"There's open air in his song, the power of wings and the softness of feathers. He sings of things he could never have seen or known in the aviary at Mr Lincoln's. These things must be memories in his blood carried through in his song. There's the song of rivers and the sound of water and the song of fields and seeds in their natural places. It's a song I'll never forget... in the singing you let your mind go, not think, and it comes to you, clearer than words. It comes as if you'd thought it yourself. Listening to Alfonso that night I found out things I knew must be but I'd never known."
And just as Alfonso's song made Birdy feel so will Wharton's book make you feel. It's like the effect that the best poetry can have - whether it be the formal grace and elegance of Donne or Marvell, or the headlong, breathless rush of the opening lines of Howl - whether you can put that effect into words or not.
I say it a lot, I know, but Birdy is a beautiful book, it really is. It is somehow a true one. And I think you'll be enriched for reading it.
For another dreamy, cerebral book treating war in a slightly surreal way, try our review of Empire of the Sun, by J G Ballard.
Birdy by William Wharton is in the Top Ten Books For Your Auntie.
Birdy by William Wharton is in the Top Ten War Novels.
You can read more book reviews or buy Birdy by William Wharton at Amazon.co.uk
You can read more book reviews or buy Birdy by William Wharton at Amazon.com.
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y father recommended this book, and it made me cry, and meant much to me. I've also read Pride and Dad by the same author, and the movies that have been made of Dad and Birdy just don't quite do the books justice.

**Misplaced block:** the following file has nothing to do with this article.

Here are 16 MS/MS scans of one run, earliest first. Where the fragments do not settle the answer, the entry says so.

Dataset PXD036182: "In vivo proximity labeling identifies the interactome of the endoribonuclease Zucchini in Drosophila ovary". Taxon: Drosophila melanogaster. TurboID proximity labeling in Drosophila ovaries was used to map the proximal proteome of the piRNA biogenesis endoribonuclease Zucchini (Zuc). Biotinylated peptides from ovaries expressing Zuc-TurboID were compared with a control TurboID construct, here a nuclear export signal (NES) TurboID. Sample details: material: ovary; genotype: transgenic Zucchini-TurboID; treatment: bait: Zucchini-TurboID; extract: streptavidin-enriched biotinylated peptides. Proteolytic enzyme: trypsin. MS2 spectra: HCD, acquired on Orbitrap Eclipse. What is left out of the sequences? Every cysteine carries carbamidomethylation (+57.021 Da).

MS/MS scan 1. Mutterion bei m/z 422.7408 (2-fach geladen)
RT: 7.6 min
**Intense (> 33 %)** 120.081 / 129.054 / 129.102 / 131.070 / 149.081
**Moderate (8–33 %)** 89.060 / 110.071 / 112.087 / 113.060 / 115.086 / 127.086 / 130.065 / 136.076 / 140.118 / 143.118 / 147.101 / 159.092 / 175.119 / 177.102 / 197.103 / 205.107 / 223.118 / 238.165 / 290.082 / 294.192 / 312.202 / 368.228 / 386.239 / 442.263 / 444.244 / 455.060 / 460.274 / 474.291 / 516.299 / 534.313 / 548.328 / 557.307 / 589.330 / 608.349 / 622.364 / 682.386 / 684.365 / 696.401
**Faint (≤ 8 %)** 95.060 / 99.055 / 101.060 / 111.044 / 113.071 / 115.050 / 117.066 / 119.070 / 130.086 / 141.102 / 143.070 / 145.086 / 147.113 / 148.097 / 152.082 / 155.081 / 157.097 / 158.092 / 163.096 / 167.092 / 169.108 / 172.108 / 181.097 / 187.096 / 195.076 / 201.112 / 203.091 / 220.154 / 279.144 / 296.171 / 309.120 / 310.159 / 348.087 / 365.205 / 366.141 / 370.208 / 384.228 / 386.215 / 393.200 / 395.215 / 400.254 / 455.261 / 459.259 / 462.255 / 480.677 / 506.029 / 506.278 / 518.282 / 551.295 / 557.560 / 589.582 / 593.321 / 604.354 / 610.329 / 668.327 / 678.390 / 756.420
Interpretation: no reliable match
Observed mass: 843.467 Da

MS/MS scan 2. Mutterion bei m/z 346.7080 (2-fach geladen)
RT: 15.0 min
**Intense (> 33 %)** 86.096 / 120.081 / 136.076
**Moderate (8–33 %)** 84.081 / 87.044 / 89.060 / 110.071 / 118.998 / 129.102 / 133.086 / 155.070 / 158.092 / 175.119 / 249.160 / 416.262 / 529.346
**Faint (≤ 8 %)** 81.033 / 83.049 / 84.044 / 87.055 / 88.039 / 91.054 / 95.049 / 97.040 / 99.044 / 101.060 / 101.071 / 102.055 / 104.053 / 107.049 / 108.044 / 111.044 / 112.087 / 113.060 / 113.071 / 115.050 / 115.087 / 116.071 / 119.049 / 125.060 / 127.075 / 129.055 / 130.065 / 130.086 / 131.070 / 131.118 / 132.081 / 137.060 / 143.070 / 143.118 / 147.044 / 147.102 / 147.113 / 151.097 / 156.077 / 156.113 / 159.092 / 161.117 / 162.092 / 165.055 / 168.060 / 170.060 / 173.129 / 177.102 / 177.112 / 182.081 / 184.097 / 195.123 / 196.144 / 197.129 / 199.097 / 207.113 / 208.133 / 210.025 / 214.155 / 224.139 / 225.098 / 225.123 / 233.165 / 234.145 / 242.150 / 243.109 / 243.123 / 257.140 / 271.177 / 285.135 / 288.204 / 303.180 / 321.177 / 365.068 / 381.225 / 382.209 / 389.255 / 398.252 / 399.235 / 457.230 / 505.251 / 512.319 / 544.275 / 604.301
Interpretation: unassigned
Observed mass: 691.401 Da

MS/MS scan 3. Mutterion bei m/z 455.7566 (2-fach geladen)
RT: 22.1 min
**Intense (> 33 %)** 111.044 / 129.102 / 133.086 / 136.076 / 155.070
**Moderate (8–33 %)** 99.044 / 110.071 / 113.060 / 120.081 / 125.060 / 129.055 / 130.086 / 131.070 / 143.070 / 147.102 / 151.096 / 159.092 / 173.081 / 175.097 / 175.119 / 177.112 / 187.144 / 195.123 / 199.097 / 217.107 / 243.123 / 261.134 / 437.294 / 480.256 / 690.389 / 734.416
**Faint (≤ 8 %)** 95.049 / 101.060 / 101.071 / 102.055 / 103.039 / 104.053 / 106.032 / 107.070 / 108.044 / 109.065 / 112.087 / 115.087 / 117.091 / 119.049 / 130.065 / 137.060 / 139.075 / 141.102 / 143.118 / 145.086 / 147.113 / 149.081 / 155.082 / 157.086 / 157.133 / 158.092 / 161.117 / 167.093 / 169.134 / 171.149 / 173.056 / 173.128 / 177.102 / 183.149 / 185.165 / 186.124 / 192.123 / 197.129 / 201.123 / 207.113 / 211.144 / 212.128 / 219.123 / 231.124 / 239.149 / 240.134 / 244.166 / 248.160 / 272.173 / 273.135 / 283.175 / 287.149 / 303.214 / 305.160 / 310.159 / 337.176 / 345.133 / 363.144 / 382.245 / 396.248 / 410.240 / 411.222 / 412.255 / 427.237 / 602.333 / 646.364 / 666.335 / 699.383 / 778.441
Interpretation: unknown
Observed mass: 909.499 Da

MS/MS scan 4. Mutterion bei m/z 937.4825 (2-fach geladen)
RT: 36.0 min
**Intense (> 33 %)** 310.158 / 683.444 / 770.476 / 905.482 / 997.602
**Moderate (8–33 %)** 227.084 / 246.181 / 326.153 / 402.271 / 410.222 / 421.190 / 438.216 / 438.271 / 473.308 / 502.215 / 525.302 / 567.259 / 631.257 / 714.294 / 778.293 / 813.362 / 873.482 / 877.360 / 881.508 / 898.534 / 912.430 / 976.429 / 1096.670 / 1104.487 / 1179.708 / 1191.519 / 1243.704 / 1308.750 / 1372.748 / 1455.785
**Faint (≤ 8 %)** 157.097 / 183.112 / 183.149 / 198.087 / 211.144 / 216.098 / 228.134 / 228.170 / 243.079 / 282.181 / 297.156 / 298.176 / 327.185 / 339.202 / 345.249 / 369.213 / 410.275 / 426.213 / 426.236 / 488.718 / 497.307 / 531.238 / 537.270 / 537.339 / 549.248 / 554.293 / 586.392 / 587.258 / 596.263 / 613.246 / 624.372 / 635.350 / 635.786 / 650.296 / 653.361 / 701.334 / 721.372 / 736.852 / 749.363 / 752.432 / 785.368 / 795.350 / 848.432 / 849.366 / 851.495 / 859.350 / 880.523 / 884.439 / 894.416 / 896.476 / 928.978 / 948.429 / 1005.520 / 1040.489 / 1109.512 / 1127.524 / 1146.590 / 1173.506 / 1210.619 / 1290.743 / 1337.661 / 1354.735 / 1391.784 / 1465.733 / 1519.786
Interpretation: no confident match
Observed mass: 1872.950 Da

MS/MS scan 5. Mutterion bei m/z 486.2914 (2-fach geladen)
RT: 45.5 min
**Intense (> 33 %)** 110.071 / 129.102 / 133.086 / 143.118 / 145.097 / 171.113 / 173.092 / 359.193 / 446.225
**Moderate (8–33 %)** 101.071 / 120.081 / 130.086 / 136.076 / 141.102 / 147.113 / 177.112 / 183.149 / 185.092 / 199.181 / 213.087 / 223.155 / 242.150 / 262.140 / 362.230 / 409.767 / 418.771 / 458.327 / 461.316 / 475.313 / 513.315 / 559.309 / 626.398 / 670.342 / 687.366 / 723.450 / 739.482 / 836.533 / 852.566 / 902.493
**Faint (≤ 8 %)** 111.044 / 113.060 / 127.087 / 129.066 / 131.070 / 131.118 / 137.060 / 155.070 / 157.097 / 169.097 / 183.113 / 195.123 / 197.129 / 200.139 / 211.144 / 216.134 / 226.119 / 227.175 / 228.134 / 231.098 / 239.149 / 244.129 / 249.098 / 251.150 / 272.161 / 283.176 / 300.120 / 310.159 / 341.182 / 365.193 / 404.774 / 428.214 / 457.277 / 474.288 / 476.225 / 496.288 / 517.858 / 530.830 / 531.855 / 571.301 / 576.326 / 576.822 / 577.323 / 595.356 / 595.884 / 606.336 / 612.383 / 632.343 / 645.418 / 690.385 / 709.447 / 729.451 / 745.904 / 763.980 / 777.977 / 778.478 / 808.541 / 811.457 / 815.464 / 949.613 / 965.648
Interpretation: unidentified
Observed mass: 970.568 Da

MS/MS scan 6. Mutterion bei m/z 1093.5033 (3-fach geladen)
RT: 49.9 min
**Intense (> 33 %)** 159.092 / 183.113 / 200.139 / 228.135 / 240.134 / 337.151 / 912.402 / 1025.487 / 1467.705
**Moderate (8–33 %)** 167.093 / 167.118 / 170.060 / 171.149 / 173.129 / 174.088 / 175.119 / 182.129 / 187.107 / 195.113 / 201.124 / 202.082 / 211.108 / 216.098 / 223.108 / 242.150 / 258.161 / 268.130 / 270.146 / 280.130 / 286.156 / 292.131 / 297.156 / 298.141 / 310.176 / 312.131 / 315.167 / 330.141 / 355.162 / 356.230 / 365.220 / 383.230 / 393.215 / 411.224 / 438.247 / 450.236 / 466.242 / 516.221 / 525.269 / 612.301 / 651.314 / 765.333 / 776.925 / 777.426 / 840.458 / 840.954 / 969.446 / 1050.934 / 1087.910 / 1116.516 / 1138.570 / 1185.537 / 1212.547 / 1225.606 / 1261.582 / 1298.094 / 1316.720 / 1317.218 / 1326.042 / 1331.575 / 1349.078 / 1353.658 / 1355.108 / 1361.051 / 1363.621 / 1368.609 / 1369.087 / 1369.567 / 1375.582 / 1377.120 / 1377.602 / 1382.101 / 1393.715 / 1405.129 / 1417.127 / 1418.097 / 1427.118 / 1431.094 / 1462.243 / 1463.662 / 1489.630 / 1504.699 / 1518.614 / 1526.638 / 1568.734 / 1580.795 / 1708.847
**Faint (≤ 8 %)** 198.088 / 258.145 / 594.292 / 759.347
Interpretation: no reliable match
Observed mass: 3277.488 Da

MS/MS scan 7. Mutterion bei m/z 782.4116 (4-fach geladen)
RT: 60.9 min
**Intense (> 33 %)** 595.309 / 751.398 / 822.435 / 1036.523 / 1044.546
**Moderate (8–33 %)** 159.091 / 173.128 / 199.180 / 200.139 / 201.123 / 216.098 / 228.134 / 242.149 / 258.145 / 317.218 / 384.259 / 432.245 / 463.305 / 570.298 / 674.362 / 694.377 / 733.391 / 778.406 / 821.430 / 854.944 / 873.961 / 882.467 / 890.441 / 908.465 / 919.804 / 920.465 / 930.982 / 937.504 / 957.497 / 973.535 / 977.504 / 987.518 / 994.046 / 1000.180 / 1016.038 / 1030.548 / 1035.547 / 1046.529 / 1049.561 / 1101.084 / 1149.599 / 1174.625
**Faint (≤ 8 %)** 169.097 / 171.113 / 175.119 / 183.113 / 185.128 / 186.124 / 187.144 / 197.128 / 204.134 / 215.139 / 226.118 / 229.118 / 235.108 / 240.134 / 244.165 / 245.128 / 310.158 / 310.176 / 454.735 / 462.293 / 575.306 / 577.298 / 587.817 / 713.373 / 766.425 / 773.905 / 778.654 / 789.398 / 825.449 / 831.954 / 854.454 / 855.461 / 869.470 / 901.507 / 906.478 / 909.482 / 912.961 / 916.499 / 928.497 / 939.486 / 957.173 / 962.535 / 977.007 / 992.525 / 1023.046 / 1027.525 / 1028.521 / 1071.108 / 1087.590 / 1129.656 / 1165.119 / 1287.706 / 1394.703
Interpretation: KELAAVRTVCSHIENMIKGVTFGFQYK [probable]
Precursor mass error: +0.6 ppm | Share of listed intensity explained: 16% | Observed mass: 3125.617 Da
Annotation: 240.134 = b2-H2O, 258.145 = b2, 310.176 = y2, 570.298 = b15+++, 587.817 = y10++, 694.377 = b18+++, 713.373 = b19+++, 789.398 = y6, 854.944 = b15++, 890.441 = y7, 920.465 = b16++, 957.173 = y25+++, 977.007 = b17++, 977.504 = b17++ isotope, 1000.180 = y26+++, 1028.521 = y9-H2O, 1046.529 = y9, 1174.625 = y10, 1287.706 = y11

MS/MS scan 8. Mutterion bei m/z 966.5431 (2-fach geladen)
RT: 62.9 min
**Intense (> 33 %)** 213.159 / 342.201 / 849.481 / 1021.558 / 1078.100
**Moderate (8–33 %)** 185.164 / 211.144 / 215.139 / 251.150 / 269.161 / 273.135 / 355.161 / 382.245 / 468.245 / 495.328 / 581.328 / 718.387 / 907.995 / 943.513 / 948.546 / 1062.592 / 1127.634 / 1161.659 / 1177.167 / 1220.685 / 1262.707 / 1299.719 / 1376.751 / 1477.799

My father reckons he must have known Wharton (a pen name) - he describes the neighbourhoods my dad grew up in at the right time. My dad and his best friend figure that Wharton was a few years older, and went to the local Catholic school, but they spent many an entertaining hour trying to work it out. I don't think they ever did.
He became a massively cult author in Poland when I was a so called young adult. Together with John Irving and the like. But one tires after a while. I still think that this (and another of his war books, probably even more so, forgot the title now) were his best.
I thought it was rather silly to change the WW2 to Vietnam in the film, though.
Me too on the film. Having said that, I'm a big fan of Alan Parker.
Some books--some of the best--defy description. But we'll try. On one level, this is a novel about a boy named Birdy, who with his friend Al Ambrogio grows up in a Philadelphia suburb before World War II, and is fascinated by pigeons. High school deflects Al's attention toward girls, but Birdy moves from pigeons to canaries, eventually raising an entire aviary. Level number two: Birdy's fascination with canaries--their habits, songs, and, above all, their flight--completely captures his imagination: "I know I want to fly at least as much as any canary. I don't have to fly anything as well as a canary; gliding down from high places with arm control might be enough." Level number three: this is a book about a boy who becomes a bird in every way but physically. To fly like, act like, be like a bird becomes less and less acceptable to Birdy. A recurrent dream that conquers even his waking hours allows him into birdness itself, a total liberation--falling in love with Perta, a female; raising young; even, in fantasy, being almost killed by a cat. Wharton sets this all up in a poignant frame: pal Al visits Birdy in an Army mental hospital just after the war, and in his locked room Birdy hops around, hauling up in his memory the entire change from boy to bird into man. Sounds improbable, we grant you--even a little off the wall. But this is an amazing work of real art. Birdy's imagination and empathy soar, looking for freedom; in Birdy's voice, his desire is as real to us as our own; we begin to strain toward birdness ourselves. This isn't parable or allegory, either--no Jonathan Livingston Seagull stuff. There's a literalism here, an eccentricity, so held-fast to itself that it utterly succeeds. Birdy is a boy who simply is trying to get closer to an ineffable grace that humans don't have, trying as hard and completely as he can. If you let this one go by, you will have missed some of the year's most original and remarkable fiction. An extraordinary book.